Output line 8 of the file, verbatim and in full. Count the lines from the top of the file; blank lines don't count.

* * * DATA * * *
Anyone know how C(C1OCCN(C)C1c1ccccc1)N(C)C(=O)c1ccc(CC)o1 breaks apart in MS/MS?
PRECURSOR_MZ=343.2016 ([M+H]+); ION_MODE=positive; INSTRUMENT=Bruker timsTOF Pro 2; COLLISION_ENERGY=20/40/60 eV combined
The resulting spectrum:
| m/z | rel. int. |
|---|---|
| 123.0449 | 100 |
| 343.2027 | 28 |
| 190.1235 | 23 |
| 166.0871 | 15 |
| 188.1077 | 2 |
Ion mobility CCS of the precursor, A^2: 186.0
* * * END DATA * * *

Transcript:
| 190.1235 | 23 |